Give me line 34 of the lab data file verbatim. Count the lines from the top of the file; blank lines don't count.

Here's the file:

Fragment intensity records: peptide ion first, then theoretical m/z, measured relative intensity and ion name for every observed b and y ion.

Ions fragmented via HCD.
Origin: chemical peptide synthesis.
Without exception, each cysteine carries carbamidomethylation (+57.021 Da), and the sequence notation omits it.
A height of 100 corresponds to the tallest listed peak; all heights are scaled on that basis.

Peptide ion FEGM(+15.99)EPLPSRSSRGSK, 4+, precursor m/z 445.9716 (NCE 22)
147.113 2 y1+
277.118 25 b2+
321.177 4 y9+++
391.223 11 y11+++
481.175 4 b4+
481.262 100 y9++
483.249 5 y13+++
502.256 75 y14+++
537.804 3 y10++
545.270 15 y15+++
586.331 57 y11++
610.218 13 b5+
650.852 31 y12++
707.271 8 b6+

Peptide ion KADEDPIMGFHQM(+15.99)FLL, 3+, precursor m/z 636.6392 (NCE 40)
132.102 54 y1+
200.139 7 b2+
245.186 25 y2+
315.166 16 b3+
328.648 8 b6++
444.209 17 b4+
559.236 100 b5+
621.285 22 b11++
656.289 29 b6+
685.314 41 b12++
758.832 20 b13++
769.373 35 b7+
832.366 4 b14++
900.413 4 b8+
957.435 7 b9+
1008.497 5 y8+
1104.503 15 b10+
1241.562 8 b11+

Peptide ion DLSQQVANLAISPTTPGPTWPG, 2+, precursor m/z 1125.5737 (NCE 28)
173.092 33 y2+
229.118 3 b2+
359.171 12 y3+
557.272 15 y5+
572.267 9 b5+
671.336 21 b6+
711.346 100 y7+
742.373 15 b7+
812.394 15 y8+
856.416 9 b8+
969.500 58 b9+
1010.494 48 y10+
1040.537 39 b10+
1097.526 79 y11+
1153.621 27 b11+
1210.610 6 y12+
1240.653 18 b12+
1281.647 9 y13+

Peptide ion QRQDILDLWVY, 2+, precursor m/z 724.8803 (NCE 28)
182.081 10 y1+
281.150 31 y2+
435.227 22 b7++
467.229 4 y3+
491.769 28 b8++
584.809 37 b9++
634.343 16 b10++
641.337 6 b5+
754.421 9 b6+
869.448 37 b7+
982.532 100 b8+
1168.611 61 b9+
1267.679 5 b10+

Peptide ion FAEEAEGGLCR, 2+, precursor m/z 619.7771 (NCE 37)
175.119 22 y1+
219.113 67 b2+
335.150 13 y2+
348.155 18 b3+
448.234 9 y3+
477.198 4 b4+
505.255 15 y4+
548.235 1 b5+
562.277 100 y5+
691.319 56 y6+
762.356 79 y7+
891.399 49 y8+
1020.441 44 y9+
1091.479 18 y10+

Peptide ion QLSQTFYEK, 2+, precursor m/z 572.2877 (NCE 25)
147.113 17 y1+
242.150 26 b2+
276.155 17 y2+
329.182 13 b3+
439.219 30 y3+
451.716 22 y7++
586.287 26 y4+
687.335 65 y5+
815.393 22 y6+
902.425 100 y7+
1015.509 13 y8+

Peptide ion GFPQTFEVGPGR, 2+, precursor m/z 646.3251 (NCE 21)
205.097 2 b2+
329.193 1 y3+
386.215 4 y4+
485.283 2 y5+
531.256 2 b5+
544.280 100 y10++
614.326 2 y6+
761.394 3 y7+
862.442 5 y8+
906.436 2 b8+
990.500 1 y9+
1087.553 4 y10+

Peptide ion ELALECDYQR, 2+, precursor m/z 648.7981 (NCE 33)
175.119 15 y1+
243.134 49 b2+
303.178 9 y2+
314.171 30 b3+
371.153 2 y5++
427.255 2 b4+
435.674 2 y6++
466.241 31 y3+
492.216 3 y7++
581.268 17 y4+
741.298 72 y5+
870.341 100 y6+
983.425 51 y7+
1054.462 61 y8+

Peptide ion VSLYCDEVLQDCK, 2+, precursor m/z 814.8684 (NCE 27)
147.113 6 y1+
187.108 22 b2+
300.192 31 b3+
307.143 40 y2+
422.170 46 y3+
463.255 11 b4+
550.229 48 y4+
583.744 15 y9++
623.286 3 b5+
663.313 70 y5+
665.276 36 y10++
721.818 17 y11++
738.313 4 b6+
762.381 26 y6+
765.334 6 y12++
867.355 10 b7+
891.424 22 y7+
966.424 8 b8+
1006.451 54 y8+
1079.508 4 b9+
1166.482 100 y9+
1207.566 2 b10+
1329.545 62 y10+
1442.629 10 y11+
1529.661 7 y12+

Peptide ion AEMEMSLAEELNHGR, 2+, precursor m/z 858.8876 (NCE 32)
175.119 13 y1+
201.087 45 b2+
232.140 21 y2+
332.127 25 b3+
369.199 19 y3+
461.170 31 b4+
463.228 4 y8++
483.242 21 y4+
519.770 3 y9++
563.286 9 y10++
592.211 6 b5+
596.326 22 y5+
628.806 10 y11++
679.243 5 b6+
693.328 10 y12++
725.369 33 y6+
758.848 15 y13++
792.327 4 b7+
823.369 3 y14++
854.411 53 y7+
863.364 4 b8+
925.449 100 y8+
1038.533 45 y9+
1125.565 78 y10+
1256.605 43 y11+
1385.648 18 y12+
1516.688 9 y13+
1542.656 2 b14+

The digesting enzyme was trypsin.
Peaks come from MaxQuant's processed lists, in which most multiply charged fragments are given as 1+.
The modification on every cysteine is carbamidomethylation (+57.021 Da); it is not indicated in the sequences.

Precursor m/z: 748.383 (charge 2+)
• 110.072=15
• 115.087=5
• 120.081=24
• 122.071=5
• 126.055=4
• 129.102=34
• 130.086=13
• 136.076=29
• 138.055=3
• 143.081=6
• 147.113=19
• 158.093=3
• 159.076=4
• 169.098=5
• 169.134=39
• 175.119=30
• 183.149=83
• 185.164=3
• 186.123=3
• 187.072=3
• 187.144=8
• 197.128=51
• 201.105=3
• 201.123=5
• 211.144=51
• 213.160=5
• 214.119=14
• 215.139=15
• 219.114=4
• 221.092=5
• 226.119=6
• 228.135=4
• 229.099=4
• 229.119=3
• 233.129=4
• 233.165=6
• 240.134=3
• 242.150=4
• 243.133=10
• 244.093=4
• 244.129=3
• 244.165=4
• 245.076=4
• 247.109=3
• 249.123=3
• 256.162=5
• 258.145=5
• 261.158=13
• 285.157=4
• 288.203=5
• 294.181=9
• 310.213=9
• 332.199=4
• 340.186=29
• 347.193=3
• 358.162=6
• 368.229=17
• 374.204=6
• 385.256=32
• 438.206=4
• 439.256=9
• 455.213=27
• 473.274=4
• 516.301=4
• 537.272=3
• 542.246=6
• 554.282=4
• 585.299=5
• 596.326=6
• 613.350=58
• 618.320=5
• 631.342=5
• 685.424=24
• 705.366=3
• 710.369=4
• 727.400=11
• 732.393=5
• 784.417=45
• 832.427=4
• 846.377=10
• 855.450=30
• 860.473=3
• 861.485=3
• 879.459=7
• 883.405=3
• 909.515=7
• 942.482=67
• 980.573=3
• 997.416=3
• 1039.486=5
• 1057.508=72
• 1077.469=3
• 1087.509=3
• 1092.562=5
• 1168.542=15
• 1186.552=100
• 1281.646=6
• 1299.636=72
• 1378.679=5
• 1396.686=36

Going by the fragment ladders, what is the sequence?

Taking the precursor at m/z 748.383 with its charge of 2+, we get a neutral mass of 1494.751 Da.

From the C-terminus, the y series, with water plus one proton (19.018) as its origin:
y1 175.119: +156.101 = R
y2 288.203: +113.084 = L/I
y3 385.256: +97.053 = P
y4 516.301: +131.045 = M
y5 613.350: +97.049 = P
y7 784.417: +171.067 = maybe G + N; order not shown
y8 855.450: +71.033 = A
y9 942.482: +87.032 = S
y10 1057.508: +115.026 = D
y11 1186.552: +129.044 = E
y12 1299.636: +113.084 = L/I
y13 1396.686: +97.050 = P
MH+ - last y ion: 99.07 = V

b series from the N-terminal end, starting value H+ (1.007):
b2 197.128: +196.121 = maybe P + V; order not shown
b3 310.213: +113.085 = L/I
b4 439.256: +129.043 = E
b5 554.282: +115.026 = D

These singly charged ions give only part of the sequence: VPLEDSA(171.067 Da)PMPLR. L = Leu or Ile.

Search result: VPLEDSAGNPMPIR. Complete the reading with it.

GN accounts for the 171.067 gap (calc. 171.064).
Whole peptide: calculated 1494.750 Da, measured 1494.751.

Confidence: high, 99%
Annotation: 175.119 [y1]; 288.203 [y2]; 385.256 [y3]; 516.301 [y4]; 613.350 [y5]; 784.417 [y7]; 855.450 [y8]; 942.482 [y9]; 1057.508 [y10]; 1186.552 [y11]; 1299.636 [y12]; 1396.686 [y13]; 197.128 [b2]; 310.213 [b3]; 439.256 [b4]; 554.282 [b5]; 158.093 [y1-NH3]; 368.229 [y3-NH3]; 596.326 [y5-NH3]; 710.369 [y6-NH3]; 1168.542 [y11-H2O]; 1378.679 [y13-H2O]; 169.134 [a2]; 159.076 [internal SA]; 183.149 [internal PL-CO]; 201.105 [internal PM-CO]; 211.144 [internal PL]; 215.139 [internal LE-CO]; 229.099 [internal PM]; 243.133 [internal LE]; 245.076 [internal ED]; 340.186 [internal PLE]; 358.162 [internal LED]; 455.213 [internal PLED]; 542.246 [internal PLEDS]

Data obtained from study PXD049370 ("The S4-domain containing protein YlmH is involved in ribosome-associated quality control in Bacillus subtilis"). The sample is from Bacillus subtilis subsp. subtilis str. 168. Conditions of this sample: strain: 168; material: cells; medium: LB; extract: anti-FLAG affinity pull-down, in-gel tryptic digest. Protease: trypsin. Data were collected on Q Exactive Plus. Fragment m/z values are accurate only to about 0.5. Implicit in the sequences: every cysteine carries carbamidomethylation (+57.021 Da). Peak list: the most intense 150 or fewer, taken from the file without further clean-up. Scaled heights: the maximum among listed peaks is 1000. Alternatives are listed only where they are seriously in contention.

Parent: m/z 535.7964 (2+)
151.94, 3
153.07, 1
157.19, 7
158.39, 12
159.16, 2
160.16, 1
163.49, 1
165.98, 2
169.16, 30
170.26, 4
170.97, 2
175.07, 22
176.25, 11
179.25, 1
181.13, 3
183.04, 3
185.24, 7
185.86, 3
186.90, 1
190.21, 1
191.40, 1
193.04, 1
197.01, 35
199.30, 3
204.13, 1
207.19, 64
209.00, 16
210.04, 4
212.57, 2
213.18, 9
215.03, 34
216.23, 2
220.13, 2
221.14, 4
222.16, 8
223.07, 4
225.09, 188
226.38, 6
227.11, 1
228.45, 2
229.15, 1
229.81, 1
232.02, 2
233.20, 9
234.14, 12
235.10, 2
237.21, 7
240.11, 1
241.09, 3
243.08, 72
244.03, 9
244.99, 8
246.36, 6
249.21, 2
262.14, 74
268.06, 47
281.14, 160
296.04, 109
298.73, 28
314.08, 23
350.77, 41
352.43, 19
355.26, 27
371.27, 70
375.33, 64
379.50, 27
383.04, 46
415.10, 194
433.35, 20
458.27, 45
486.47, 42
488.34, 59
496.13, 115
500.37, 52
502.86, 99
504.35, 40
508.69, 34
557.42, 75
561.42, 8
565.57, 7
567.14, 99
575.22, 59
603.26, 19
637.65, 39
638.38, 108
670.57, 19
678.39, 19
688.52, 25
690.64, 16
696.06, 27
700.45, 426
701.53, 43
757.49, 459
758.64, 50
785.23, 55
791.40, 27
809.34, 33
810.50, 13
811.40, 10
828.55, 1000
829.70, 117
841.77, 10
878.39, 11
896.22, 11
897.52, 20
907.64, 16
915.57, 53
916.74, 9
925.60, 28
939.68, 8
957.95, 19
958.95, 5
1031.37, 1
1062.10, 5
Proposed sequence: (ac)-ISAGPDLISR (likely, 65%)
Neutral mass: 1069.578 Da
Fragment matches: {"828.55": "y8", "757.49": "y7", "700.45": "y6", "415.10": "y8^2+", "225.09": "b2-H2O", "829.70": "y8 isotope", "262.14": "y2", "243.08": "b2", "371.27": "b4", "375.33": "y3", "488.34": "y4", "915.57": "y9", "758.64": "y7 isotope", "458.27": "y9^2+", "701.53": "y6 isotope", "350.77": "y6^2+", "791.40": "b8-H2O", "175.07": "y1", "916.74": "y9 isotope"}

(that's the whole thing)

832.366 4 b14++